Vaccinations & Healthcare
Flu vaccines should be compulsory for all health-care workers because their patients’ lives are at risk. The time has come for healthcare institutions to demand that all healthcare workers be vaccinated. Our patients’ lives depend on this change. But each season, 20 percent of health workers get the flu.
Healthcare workers are at high risk for contracting influenza through their exposure to high risk patients. The CDC has classified healthcare workers as a high priority group for yearly vaccinations that are highly effective at preventing influenza.
Not only are healthcare workers in danger of contracting influenza, they can also spread the illness to their family and to patients. Employers have a duty to create a safe work environment. Encouraging influenza vaccination for their healthcare employees is one method of doing this.
The Joint Commission on Accreditation of Healthcare Organizations (JCAHO) acknowledges that influenza immunization of healthcare workers is of vital importance. On January 1, 2007, JCAHO began requiring, as part of their accreditation process, that organizations institute annual influenza programs, including offering vaccination on-site and promoting healthcare worker participation.
Individuals at high risk for flu complications, and their close contacts, should be vaccinated yearly. People at high risk include children between the ages of 6 months and 5 years, adults over 50, individuals with certain medical conditions, pregnant woman, and people in long term care facilities and nursing homes.
Influenza is still one of the top deadliest communicable diseases of our time. Our country can continue to have a top notch medical care system if we implement innovative solutions such as mandatory vaccination programs for HCWs. Just like the vitamin D that is added into our milk to supplement calcium absorption, the influenza vaccine provides added protection to our immune system to decrease our risk of contracting the highly infectious flu virus. There’s a lot at stake if we do nothing, and that is why we should commend the medical and public health institutions for continuing on the path of prevention and addressing the most important aspect of health care: patient safety and positive health outcomes.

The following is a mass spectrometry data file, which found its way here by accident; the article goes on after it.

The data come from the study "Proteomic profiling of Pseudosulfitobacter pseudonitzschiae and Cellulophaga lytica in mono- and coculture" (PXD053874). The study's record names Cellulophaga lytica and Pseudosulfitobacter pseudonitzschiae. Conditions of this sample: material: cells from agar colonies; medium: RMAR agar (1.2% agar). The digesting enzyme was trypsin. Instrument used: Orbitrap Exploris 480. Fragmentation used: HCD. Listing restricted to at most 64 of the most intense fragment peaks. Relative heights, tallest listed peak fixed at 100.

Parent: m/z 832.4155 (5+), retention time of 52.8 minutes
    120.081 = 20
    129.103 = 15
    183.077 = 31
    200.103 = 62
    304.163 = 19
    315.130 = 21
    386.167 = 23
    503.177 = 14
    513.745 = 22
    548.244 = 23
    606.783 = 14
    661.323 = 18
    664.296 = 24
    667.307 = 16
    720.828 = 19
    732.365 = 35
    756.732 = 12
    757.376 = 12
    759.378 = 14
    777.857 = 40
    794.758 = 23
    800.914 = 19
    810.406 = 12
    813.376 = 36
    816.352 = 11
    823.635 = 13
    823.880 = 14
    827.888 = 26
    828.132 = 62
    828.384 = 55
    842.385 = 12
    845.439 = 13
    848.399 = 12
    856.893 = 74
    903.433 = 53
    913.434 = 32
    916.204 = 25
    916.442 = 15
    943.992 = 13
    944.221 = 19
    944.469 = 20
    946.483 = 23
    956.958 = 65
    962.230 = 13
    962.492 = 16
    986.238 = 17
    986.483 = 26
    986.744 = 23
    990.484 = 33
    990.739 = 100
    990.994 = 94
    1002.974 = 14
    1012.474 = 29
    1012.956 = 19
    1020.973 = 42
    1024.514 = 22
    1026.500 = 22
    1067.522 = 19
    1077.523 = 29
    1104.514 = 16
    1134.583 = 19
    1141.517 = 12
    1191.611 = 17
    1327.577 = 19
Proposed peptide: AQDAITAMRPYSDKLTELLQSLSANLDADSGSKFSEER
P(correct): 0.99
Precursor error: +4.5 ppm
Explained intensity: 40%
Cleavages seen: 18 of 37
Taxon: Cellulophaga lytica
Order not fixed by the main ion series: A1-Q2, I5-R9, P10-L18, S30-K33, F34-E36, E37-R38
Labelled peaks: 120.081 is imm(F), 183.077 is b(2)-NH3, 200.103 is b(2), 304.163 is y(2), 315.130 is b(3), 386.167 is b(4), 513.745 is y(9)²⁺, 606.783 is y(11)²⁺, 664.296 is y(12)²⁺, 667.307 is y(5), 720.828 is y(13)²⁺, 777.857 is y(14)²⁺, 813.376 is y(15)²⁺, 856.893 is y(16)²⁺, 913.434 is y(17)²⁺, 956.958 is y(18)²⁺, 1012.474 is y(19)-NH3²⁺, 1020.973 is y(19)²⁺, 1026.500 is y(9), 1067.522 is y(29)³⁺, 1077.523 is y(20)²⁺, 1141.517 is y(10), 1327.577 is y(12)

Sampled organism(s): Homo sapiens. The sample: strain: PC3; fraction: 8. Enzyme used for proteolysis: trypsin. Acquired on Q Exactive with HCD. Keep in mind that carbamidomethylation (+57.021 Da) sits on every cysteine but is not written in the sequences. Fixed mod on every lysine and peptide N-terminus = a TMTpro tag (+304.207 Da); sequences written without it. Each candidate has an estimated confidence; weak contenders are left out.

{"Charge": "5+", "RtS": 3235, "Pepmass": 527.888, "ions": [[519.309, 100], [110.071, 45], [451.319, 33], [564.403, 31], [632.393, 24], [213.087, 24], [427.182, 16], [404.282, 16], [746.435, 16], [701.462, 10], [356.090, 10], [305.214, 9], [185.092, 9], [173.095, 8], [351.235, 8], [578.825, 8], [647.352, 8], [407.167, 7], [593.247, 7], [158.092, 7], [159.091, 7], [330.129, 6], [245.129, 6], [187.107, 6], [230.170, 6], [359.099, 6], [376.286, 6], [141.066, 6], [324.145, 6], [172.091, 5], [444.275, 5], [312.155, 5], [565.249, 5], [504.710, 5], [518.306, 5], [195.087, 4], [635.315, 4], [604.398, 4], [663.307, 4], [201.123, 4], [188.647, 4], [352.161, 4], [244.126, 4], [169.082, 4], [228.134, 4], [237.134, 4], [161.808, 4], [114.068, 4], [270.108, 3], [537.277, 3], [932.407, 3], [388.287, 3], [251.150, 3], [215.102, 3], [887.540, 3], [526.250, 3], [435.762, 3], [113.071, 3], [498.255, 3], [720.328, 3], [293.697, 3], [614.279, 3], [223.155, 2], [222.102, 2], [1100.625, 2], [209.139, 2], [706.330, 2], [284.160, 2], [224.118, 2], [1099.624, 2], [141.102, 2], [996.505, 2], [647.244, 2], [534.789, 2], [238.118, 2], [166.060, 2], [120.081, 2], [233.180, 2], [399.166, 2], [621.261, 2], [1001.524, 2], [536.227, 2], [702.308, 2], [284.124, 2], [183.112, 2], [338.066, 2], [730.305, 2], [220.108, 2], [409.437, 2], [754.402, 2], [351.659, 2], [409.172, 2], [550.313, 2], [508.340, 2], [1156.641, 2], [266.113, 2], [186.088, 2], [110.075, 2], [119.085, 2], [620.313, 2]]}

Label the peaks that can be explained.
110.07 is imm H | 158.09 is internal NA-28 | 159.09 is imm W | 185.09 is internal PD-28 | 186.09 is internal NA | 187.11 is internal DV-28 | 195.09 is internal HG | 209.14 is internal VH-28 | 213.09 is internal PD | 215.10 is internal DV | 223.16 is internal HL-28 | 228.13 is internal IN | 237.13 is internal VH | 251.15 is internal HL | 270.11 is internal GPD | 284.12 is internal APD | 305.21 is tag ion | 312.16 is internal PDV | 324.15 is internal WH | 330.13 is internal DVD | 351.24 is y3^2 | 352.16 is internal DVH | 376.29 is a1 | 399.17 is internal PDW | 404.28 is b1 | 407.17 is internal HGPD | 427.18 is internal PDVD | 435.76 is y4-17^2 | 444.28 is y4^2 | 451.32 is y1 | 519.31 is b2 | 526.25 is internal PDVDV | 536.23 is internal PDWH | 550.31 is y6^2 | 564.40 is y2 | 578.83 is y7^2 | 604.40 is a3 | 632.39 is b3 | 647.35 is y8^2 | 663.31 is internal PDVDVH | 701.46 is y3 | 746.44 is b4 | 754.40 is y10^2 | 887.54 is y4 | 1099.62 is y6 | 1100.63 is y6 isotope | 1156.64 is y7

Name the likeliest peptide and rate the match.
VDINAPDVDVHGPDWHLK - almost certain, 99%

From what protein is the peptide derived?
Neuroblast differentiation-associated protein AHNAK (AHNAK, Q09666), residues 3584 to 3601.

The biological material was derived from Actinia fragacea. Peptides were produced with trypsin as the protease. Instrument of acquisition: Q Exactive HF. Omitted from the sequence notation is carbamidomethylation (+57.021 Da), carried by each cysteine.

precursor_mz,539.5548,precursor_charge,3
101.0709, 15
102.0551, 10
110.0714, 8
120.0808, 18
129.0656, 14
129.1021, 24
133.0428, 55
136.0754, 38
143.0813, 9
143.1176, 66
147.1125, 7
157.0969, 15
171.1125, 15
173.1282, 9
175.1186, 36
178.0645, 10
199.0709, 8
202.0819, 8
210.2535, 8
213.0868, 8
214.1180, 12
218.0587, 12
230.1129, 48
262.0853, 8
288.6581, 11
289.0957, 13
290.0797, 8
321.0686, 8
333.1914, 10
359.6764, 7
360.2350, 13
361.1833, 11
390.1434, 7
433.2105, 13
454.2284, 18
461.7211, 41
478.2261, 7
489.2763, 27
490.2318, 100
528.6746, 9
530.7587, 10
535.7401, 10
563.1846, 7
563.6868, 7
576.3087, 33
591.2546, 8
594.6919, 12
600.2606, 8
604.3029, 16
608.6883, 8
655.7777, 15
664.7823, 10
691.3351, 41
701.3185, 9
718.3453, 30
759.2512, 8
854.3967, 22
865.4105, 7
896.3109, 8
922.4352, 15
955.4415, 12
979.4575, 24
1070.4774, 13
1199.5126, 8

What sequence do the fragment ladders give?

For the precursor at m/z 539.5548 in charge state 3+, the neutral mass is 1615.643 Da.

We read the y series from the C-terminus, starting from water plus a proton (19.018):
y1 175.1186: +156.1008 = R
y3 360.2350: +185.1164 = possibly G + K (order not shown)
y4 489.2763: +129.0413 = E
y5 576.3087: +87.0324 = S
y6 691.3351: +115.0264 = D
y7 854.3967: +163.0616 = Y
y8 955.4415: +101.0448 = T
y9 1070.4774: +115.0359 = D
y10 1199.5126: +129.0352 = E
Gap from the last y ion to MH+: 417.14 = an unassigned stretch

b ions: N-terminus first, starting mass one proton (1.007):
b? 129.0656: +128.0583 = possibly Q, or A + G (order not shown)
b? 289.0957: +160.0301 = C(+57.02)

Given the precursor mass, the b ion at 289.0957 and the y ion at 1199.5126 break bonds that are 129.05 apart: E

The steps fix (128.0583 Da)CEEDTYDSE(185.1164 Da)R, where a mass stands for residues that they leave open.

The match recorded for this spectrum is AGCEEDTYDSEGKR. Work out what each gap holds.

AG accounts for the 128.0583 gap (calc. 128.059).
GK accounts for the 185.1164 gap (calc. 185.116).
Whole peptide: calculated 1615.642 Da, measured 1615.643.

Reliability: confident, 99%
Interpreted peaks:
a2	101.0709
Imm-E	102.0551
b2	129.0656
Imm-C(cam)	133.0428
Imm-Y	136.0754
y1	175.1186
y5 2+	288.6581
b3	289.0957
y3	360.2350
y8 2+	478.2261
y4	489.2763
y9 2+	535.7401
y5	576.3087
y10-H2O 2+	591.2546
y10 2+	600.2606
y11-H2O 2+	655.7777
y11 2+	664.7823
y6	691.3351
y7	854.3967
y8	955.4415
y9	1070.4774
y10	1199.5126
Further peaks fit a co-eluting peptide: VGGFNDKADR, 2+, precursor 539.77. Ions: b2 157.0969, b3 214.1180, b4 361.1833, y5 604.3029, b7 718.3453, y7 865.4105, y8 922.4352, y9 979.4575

The development of vaccines has been recognized as one of the top 10 achievements in public health during the 20th century. Without this innovation, the rate of infection would climb, and with the number of deaths inevitably following that trend. Unfortunately, influenza has no cure and at times, can be fatal, especially to higher risk groups such as the elderly, children under the age of five, pregnant women and individuals with certain medical conditions. Wikipedia notes that the influenza virus is associated with 36,000 deaths and 200,000 hospitalizations each year in the US. From a local perspective, 36,000 deaths amount to filling up all Maryland’s acute care beds three times over capacity or having over a third of all students in Baltimore county schools come down with the flu.
Even without making it mandatory, employers can make a difference by promoting vaccination through educational campaigns, by providing incentives and making vaccine easily available at no cost. Some 75 percent of workers whose institutions promoted vaccination got the flu vaccine. Employers need to press more of their workers to do so.